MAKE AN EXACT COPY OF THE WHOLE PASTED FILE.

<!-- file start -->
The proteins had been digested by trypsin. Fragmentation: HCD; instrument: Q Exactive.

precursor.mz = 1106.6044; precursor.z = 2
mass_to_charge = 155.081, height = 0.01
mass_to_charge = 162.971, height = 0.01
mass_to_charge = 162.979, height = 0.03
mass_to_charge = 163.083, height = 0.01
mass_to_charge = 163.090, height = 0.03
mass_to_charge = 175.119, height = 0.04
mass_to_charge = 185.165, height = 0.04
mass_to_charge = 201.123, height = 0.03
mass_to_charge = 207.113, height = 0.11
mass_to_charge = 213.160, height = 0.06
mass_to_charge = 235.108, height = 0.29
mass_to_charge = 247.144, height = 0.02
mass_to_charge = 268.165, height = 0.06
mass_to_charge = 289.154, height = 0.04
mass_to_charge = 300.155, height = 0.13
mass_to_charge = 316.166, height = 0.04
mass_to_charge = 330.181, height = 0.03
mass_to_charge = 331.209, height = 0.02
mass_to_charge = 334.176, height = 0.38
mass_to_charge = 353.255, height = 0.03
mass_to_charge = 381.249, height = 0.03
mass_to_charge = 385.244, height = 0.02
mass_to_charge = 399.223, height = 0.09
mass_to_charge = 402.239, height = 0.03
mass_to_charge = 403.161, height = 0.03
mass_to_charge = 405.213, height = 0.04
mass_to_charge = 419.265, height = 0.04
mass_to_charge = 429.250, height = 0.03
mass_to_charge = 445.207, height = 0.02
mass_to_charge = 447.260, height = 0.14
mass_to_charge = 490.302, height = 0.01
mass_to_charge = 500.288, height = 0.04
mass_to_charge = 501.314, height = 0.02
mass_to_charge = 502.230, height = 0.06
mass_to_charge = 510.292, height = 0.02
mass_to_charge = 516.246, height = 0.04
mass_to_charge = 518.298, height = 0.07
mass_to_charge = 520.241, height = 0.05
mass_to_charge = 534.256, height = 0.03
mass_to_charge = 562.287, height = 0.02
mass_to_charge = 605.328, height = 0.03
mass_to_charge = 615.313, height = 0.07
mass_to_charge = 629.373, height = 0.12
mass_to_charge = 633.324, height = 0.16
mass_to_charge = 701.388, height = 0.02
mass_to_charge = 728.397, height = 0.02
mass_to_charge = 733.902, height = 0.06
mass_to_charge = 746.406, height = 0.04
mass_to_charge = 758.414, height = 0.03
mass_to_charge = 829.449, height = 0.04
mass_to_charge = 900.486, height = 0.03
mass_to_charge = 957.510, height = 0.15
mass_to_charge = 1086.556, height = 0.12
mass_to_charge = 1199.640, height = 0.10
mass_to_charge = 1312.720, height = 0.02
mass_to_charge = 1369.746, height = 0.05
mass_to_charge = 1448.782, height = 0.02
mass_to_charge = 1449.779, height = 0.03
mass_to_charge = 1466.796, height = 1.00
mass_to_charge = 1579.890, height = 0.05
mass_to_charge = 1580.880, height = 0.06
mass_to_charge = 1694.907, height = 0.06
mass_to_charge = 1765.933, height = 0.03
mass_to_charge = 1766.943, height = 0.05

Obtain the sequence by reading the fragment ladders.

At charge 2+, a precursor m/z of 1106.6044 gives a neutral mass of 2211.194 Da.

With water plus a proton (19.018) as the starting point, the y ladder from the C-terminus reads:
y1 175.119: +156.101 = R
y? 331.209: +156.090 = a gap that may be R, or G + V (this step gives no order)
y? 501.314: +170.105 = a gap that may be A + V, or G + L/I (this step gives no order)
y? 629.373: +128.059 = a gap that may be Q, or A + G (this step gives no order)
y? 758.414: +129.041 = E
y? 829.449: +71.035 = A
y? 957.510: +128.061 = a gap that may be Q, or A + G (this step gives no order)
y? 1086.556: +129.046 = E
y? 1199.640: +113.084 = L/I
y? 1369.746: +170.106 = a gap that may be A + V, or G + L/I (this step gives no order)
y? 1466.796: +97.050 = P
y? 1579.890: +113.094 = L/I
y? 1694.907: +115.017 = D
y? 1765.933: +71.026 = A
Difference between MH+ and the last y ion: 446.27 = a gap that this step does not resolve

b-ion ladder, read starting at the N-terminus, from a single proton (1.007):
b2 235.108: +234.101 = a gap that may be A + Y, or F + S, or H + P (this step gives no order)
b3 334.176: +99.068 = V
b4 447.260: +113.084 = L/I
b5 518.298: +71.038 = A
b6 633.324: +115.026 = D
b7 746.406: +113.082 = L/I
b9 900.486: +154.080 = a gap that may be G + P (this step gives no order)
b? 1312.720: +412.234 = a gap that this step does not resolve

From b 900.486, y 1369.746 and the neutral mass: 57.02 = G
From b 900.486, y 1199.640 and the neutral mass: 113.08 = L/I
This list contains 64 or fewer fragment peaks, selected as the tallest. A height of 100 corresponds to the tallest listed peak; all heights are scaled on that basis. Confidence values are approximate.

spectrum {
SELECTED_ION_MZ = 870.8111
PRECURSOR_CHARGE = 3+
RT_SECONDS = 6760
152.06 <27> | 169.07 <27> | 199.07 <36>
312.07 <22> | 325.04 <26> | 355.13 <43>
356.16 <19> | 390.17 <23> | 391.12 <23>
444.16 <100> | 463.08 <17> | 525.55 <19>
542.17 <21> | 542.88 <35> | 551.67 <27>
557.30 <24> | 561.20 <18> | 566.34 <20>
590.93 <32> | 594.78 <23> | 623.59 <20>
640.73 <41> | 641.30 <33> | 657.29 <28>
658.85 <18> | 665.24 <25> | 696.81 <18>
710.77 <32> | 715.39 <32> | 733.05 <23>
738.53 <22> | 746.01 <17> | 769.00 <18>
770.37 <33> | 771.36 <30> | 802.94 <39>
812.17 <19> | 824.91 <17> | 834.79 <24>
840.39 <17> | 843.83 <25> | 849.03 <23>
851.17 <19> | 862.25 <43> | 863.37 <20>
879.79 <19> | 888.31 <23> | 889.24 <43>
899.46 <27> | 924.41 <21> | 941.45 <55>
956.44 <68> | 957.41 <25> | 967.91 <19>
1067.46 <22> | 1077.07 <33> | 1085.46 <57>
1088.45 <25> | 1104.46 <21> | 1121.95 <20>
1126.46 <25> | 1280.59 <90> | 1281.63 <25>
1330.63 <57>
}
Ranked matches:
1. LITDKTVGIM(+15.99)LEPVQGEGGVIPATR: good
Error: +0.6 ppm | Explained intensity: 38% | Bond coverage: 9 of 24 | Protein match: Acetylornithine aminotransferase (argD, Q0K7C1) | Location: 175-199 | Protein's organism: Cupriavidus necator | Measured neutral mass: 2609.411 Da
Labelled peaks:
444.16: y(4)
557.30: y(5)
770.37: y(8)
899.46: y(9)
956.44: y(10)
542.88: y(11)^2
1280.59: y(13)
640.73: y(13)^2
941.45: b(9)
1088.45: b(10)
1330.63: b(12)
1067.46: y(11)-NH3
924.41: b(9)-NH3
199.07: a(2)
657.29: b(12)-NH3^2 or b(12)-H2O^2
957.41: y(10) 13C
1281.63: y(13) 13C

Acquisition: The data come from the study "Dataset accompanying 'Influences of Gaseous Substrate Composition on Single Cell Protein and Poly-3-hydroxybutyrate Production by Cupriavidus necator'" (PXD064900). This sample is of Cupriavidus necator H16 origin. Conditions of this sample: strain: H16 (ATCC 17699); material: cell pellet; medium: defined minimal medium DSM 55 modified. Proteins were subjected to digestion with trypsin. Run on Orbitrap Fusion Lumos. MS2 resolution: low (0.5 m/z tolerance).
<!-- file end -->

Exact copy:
The proteins had been digested by trypsin. Fragmentation: HCD; instrument: Q Exactive.

precursor.mz = 1106.6044; precursor.z = 2
mass_to_charge = 155.081, height = 0.01
mass_to_charge = 162.971, height = 0.01
mass_to_charge = 162.979, height = 0.03
mass_to_charge = 163.083, height = 0.01
mass_to_charge = 163.090, height = 0.03
mass_to_charge = 175.119, height = 0.04
mass_to_charge = 185.165, height = 0.04
mass_to_charge = 201.123, height = 0.03
mass_to_charge = 207.113, height = 0.11
mass_to_charge = 213.160, height = 0.06
mass_to_charge = 235.108, height = 0.29
mass_to_charge = 247.144, height = 0.02
mass_to_charge = 268.165, height = 0.06
mass_to_charge = 289.154, height = 0.04
mass_to_charge = 300.155, height = 0.13
mass_to_charge = 316.166, height = 0.04
mass_to_charge = 330.181, height = 0.03
mass_to_charge = 331.209, height = 0.02
mass_to_charge = 334.176, height = 0.38
mass_to_charge = 353.255, height = 0.03
mass_to_charge = 381.249, height = 0.03
mass_to_charge = 385.244, height = 0.02
mass_to_charge = 399.223, height = 0.09
mass_to_charge = 402.239, height = 0.03
mass_to_charge = 403.161, height = 0.03
mass_to_charge = 405.213, height = 0.04
mass_to_charge = 419.265, height = 0.04
mass_to_charge = 429.250, height = 0.03
mass_to_charge = 445.207, height = 0.02
mass_to_charge = 447.260, height = 0.14
mass_to_charge = 490.302, height = 0.01
mass_to_charge = 500.288, height = 0.04
mass_to_charge = 501.314, height = 0.02
mass_to_charge = 502.230, height = 0.06
mass_to_charge = 510.292, height = 0.02
mass_to_charge = 516.246, height = 0.04
mass_to_charge = 518.298, height = 0.07
mass_to_charge = 520.241, height = 0.05
mass_to_charge = 534.256, height = 0.03
mass_to_charge = 562.287, height = 0.02
mass_to_charge = 605.328, height = 0.03
mass_to_charge = 615.313, height = 0.07
mass_to_charge = 629.373, height = 0.12
mass_to_charge = 633.324, height = 0.16
mass_to_charge = 701.388, height = 0.02
mass_to_charge = 728.397, height = 0.02
mass_to_charge = 733.902, height = 0.06
mass_to_charge = 746.406, height = 0.04
mass_to_charge = 758.414, height = 0.03
mass_to_charge = 829.449, height = 0.04
mass_to_charge = 900.486, height = 0.03
mass_to_charge = 957.510, height = 0.15
mass_to_charge = 1086.556, height = 0.12
mass_to_charge = 1199.640, height = 0.10
mass_to_charge = 1312.720, height = 0.02
mass_to_charge = 1369.746, height = 0.05
mass_to_charge = 1448.782, height = 0.02
mass_to_charge = 1449.779, height = 0.03
mass_to_charge = 1466.796, height = 1.00
mass_to_charge = 1579.890, height = 0.05
mass_to_charge = 1580.880, height = 0.06
mass_to_charge = 1694.907, height = 0.06
mass_to_charge = 1765.933, height = 0.03
mass_to_charge = 1766.943, height = 0.05

Obtain the sequence by reading the fragment ladders.

At charge 2+, a precursor m/z of 1106.6044 gives a neutral mass of 2211.194 Da.

With water plus a proton (19.018) as the starting point, the y ladder from the C-terminus reads:
y1 175.119: +156.101 = R
y? 331.209: +156.090 = a gap that may be R, or G + V (this step gives no order)
y? 501.314: +170.105 = a gap that may be A + V, or G + L/I (this step gives no order)
y? 629.373: +128.059 = a gap that may be Q, or A + G (this step gives no order)
y? 758.414: +129.041 = E
y? 829.449: +71.035 = A
y? 957.510: +128.061 = a gap that may be Q, or A + G (this step gives no order)
y? 1086.556: +129.046 = E
y? 1199.640: +113.084 = L/I
y? 1369.746: +170.106 = a gap that may be A + V, or G + L/I (this step gives no order)
y? 1466.796: +97.050 = P
y? 1579.890: +113.094 = L/I
y? 1694.907: +115.017 = D
y? 1765.933: +71.026 = A
Difference between MH+ and the last y ion: 446.27 = a gap that this step does not resolve

b-ion ladder, read starting at the N-terminus, from a single proton (1.007):
b2 235.108: +234.101 = a gap that may be A + Y, or F + S, or H + P (this step gives no order)
b3 334.176: +99.068 = V
b4 447.260: +113.084 = L/I
b5 518.298: +71.038 = A
b6 633.324: +115.026 = D
b7 746.406: +113.082 = L/I
b9 900.486: +154.080 = a gap that may be G + P (this step gives no order)
b? 1312.720: +412.234 = a gap that this step does not resolve

From b 900.486, y 1369.746 and the neutral mass: 57.02 = G
From b 900.486, y 1199.640 and the neutral mass: 113.08 = L/I
This list contains 64 or fewer fragment peaks, selected as the tallest. A height of 100 corresponds to the tallest listed peak; all heights are scaled on that basis. Confidence values are approximate.

spectrum {
SELECTED_ION_MZ = 870.8111
PRECURSOR_CHARGE = 3+
RT_SECONDS = 6760
152.06 <27> | 169.07 <27> | 199.07 <36>
312.07 <22> | 325.04 <26> | 355.13 <43>
356.16 <19> | 390.17 <23> | 391.12 <23>
444.16 <100> | 463.08 <17> | 525.55 <19>
542.17 <21> | 542.88 <35> | 551.67 <27>
557.30 <24> | 561.20 <18> | 566.34 <20>
590.93 <32> | 594.78 <23> | 623.59 <20>
640.73 <41> | 641.30 <33> | 657.29 <28>
658.85 <18> | 665.24 <25> | 696.81 <18>
710.77 <32> | 715.39 <32> | 733.05 <23>
738.53 <22> | 746.01 <17> | 769.00 <18>
770.37 <33> | 771.36 <30> | 802.94 <39>
812.17 <19> | 824.91 <17> | 834.79 <24>
840.39 <17> | 843.83 <25> | 849.03 <23>
851.17 <19> | 862.25 <43> | 863.37 <20>
879.79 <19> | 888.31 <23> | 889.24 <43>
899.46 <27> | 924.41 <21> | 941.45 <55>
956.44 <68> | 957.41 <25> | 967.91 <19>
1067.46 <22> | 1077.07 <33> | 1085.46 <57>
1088.45 <25> | 1104.46 <21> | 1121.95 <20>
1126.46 <25> | 1280.59 <90> | 1281.63 <25>
1330.63 <57>
}
Ranked matches:
1. LITDKTVGIM(+15.99)LEPVQGEGGVIPATR: good
Error: +0.6 ppm | Explained intensity: 38% | Bond coverage: 9 of 24 | Protein match: Acetylornithine aminotransferase (argD, Q0K7C1) | Location: 175-199 | Protein's organism: Cupriavidus necator | Measured neutral mass: 2609.411 Da
Labelled peaks:
444.16: y(4)
557.30: y(5)
770.37: y(8)
899.46: y(9)
956.44: y(10)
542.88: y(11)^2
1280.59: y(13)
640.73: y(13)^2
941.45: b(9)
1088.45: b(10)
1330.63: b(12)
1067.46: y(11)-NH3
924.41: b(9)-NH3
199.07: a(2)
657.29: b(12)-NH3^2 or b(12)-H2O^2
957.41: y(10) 13C
1281.63: y(13) 13C

Acquisition: The data come from the study "Dataset accompanying 'Influences of Gaseous Substrate Composition on Single Cell Protein and Poly-3-hydroxybutyrate Production by Cupriavidus necator'" (PXD064900). This sample is of Cupriavidus necator H16 origin. Conditions of this sample: strain: H16 (ATCC 17699); material: cell pellet; medium: defined minimal medium DSM 55 modified. Proteins were subjected to digestion with trypsin. Run on Orbitrap Fusion Lumos. MS2 resolution: low (0.5 m/z tolerance).